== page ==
The most important physical property of particulate samples is particle size. Particle size measurement is routinely carried out across a wide range of industries and is often a critical parameter in the manufacture of many products.
In the quest to optimise our cement production processes, we must understand the process itself, in terms of what we are producing and what we are producing it from.
Why measure particle properties?
There are two main reasons why many industries routinely employ particle characterisation techniques:
Better control of product quality
In an increasingly competitive global economy, better control of product quality delivers real economic benefits such as:
Better understanding of products, ingredients and processes
In addition to controlling product quality, a better understanding of how particle properties affect your products, ingredients and processes will allow you to:
By far the most important physical property of particulate samples is particle size. Particle size measurement is routinely carried out across a wide range of industries and is often a critical parameter in the manufacture of many products. Particle size has a direct influence on material properties such as:
Measuring particle size and understanding how it affects your products and processes can be critical to the success of many manufacturing businesses.
What to do with particle size data
In order to simplify the interpretation of particle size distribution data, a range of statistical parameters can be calculated and reported. The choice of the most appropriate statistical parameter for any given sample will depend upon how that data will be used and with what it will be compared. For example, if you wanted to report the most common particle size in your sample, you could choose between the following parameters:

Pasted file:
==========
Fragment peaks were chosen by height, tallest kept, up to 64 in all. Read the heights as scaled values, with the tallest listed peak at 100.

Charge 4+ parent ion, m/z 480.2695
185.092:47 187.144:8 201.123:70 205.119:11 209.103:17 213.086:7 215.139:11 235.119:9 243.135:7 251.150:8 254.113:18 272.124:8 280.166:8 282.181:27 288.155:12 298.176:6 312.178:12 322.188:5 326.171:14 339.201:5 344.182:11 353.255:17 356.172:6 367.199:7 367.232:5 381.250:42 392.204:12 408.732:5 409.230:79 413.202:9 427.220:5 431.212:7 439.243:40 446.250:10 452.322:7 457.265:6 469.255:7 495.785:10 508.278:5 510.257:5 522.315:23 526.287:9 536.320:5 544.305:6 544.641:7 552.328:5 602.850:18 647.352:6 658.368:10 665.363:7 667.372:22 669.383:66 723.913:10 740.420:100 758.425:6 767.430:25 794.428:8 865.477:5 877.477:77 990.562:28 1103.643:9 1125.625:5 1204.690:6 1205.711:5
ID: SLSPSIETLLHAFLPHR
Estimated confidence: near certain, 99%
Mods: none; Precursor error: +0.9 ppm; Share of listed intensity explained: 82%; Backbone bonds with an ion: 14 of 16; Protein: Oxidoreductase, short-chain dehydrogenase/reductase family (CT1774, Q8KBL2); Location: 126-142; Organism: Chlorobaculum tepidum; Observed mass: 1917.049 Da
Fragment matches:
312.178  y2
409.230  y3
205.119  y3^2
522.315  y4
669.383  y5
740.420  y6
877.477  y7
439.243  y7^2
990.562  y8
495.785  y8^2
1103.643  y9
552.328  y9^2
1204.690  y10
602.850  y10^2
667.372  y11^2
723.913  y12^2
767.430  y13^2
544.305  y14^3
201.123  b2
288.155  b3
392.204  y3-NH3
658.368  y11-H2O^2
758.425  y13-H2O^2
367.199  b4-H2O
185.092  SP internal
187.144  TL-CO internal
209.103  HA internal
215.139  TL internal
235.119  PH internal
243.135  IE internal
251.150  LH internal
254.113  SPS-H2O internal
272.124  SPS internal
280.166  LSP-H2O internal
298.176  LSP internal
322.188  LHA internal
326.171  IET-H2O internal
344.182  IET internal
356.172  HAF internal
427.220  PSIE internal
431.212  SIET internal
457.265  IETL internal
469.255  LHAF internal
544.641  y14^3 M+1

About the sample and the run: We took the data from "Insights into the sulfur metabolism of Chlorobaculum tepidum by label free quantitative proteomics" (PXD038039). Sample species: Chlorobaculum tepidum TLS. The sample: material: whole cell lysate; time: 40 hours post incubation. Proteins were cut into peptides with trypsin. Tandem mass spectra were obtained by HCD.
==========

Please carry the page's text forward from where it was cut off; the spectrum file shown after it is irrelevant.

If the shape of the particle size distribution is asymmetric, as is often the case for many samples, you would not expect these three parameters to be exactly equivalent, as illustrated in Figure 1.
There are many different means that can be defined, depending upon how the distribution data is collected and analysed. The three most commonly used for particle sizing are described below.
Number length mean D[1,0] or Xnl
The number length mean, often referred to as the arithmetic mean, is most important when the number of particles is of interest, e.g., in particle counting applications. It can only be calculated if we know the total number of particles in the sample, and is therefore limited to particle counting applications.
Surface area moment mean D[3, 2] or Xsv
The surface area mean (Sauter Mean Diameter) is most relevant when the specific surface area is important e.g., bioavailability, reactivity, dissolution. It is most sensitive to the presence of fine particulates in the size distribution.
Volume moment mean D[4, 3] or Xvm
The volume moment mean (De Brouckere Mean Diameter) is relevant for many samples as it reflects the size of those particles which constitute the bulk of the sample volume. It is most sensitive to the presence of large particulates in the size distribution.
An example of the surface area and volume moment means is shown in the particle size distribution below. If the aim is to monitor the size of the coarse particulates that make up the bulk of this sample, then the D[4,3] would be most appropriate. If, on the other hand, it is actually more important to monitor the proportion of fines present, then it might be more appropriate to use the D[3,2].